For those at the top, there has been little incentive to implement reforms: industry "entrepreneurs" have benefited from lack of government regulation and services — often giving generous kickbacks to politicians for preserving the status quo. Lebanon's sketchy electricity industry, which relies on so-called "generator mafias" with ties to the political elite, is a case in point.
Foreign aid distribution is politicized. Last summer, Emmanuel Macron, president of France, Lebanon's former colonial power, jetted into Beirut twice within a few weeks and vowed to help usher in the reforms needed for Lebanon's political and economic "rebirth." But he has also said that unlocking international aid would be contingent on Lebanon instituting some basic reforms, like forming a new government and rooting out corruption. So far, that's been a bust: just weeks ago, the interim PM Said Hariri threw in the towel after failing to find common ground with President Michel Aoun.
"Real reforms require the political class, as well as Hezbollah, to give up too much of the power, money and influence they accumulated over years and they're not ready to do that," Kim Ghattas , author of Black Wave and contributing writer at the Atlantic, told GZERO Media. "The real work and the real opportunity for change is next year, when Lebanon will have legislative, municipal and presidential elections."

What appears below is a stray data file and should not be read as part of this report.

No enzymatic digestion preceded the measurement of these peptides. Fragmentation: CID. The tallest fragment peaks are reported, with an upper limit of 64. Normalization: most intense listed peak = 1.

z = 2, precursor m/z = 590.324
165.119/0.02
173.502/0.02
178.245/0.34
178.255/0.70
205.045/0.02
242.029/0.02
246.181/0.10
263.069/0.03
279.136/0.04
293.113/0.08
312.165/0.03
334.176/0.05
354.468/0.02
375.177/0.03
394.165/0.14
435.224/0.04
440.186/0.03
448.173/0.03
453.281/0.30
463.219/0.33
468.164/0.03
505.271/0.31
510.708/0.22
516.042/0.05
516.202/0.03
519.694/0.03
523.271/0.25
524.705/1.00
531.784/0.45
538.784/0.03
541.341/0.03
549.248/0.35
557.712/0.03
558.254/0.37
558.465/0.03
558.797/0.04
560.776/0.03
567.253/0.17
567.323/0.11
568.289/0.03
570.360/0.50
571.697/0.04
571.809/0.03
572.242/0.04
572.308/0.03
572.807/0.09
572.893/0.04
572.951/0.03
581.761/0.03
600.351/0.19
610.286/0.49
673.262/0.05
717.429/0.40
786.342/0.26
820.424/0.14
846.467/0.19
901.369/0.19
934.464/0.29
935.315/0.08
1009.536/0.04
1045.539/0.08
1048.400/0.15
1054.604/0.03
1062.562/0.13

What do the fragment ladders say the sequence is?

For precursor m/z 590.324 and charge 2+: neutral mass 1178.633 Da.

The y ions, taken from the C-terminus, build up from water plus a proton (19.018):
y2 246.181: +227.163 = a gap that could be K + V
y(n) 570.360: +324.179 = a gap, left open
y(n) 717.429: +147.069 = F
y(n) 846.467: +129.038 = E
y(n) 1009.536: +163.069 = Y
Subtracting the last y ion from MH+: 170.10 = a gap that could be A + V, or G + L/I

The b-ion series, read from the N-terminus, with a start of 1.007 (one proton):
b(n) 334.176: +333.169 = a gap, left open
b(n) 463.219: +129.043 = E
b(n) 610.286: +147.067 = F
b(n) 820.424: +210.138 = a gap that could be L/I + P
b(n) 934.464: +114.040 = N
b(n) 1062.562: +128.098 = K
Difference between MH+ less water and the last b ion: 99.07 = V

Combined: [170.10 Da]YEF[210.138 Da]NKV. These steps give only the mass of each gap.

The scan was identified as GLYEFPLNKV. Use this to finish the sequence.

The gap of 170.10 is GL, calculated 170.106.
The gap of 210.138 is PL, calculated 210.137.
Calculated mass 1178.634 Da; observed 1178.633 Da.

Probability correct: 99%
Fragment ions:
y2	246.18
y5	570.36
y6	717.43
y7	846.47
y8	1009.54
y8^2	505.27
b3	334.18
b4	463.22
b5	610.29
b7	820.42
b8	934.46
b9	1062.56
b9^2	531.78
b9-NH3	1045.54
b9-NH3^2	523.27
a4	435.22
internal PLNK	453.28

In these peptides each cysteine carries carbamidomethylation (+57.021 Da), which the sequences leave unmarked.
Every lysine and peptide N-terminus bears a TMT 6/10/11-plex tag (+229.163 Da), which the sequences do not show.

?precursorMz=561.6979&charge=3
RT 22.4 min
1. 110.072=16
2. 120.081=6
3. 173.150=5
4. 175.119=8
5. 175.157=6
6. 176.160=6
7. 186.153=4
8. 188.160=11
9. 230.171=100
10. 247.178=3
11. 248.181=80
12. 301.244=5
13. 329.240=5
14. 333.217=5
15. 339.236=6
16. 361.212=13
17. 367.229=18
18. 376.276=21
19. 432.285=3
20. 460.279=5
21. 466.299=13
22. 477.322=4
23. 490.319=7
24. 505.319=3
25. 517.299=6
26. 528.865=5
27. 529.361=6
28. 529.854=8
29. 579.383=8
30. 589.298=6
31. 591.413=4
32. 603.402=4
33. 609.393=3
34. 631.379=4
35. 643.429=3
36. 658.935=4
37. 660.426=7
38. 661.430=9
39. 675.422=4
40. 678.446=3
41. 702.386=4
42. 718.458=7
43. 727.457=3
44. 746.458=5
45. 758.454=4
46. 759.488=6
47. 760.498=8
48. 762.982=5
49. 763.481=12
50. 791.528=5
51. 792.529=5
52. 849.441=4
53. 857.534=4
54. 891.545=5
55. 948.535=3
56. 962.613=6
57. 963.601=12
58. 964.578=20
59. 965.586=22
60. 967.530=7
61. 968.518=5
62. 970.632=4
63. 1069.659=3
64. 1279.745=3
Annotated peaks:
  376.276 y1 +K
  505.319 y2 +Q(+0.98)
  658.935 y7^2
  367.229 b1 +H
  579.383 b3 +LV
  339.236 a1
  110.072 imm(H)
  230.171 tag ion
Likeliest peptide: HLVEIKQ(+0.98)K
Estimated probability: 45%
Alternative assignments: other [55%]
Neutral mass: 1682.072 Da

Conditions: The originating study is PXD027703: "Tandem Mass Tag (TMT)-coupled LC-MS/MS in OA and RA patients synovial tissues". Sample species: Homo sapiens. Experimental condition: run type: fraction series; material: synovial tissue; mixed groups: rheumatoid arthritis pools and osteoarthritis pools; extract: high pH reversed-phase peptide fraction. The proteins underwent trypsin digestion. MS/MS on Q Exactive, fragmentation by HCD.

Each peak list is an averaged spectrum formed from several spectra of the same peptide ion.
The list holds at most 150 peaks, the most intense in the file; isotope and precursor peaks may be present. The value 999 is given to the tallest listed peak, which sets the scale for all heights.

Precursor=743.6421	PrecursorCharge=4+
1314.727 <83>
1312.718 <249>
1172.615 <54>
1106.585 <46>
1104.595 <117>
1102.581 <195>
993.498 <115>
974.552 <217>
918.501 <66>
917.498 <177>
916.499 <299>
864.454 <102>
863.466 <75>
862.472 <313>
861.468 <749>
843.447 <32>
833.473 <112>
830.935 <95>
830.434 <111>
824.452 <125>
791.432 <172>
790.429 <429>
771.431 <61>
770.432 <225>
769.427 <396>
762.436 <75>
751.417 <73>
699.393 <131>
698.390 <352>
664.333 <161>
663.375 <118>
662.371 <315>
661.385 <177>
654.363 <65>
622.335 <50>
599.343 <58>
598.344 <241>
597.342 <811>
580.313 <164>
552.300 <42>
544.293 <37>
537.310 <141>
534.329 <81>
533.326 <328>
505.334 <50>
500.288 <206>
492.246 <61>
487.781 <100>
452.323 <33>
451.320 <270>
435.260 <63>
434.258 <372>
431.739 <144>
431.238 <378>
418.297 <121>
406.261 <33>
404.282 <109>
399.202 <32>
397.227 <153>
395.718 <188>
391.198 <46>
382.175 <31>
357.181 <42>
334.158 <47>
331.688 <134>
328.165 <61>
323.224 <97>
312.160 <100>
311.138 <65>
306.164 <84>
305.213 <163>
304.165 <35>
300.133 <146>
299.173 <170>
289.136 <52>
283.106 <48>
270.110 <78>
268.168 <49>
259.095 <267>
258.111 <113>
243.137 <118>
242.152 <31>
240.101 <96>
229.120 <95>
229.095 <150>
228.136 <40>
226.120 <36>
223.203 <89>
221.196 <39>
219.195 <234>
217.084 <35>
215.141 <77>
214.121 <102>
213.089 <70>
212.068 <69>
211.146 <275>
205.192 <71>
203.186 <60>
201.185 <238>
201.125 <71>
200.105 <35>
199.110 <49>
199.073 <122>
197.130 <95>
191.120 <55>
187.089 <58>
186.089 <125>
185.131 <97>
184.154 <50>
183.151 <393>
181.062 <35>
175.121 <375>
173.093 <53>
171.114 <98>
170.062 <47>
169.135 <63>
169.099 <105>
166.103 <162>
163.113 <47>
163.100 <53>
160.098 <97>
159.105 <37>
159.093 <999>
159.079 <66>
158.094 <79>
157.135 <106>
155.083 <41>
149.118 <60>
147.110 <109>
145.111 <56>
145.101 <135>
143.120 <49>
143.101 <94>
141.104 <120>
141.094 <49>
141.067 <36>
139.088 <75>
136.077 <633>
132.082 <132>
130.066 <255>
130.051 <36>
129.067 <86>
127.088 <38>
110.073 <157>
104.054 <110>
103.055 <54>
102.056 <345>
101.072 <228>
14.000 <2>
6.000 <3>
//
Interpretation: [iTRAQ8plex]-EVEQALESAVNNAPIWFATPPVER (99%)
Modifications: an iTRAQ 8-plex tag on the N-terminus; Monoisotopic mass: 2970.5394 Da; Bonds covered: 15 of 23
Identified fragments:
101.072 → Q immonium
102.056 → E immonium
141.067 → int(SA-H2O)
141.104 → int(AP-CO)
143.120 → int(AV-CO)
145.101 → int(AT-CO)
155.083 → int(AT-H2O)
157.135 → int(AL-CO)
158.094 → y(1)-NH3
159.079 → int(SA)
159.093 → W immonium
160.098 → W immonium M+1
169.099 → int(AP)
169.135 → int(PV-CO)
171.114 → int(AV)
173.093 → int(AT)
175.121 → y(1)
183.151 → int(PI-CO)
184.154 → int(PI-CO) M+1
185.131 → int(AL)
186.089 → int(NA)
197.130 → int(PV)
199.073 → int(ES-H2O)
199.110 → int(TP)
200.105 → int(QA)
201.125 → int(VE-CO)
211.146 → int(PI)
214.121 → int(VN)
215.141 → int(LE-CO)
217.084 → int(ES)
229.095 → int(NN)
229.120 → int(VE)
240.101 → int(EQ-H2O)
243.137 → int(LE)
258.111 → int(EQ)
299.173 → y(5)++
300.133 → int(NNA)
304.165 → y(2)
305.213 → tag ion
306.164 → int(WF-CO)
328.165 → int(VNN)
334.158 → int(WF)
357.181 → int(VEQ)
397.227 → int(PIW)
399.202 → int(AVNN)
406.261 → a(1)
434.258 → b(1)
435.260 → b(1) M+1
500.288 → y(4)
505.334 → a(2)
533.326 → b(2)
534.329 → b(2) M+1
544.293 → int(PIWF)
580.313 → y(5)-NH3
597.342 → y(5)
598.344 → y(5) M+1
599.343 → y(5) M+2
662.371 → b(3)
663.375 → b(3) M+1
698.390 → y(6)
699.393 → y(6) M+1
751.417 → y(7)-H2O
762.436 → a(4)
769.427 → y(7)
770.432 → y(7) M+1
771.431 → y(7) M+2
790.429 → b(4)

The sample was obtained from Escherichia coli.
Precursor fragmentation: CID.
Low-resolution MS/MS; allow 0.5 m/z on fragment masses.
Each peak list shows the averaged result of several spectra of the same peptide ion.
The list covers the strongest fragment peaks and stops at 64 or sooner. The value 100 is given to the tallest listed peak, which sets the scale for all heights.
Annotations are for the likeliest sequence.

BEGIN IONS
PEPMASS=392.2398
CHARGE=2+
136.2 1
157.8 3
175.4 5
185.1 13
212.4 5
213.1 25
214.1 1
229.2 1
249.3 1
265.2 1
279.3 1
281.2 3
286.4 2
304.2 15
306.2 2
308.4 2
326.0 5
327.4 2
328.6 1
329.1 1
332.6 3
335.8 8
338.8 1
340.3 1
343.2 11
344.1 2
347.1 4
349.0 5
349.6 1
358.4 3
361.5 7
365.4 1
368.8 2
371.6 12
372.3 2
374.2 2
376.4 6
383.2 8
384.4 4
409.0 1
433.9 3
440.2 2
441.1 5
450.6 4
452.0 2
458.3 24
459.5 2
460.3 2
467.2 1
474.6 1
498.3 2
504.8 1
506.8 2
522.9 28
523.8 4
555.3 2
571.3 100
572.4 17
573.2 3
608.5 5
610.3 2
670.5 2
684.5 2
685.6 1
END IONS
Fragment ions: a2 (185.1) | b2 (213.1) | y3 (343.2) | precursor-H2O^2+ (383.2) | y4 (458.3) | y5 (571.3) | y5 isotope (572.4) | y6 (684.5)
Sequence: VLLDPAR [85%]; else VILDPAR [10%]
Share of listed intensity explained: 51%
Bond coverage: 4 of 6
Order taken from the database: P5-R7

Macron has made no secret of the fact that he's fed up with Lebanon's untrustworthy elite. Still, after last summer's aid-pledging conference covered just 5 percent of the damages, he will hold a second fundraising event this week.
International financial heavyweights are frustrated. Bailout talks between Beirut and the International Monetary Fund have also reached an impasse. Before the port explosion, Lebanon's central bank had refused to accept the IMF's assessment that it had incurred losses of $49 billion, and the IMF has grown frustrated at the lack of progress on meaningful political reforms its assistance is tied to. Earlier this year, the World Bank also approved loans to help struggling families, but some analysts say that the loan structure shortchanges needy Lebanese while benefiting the political elite.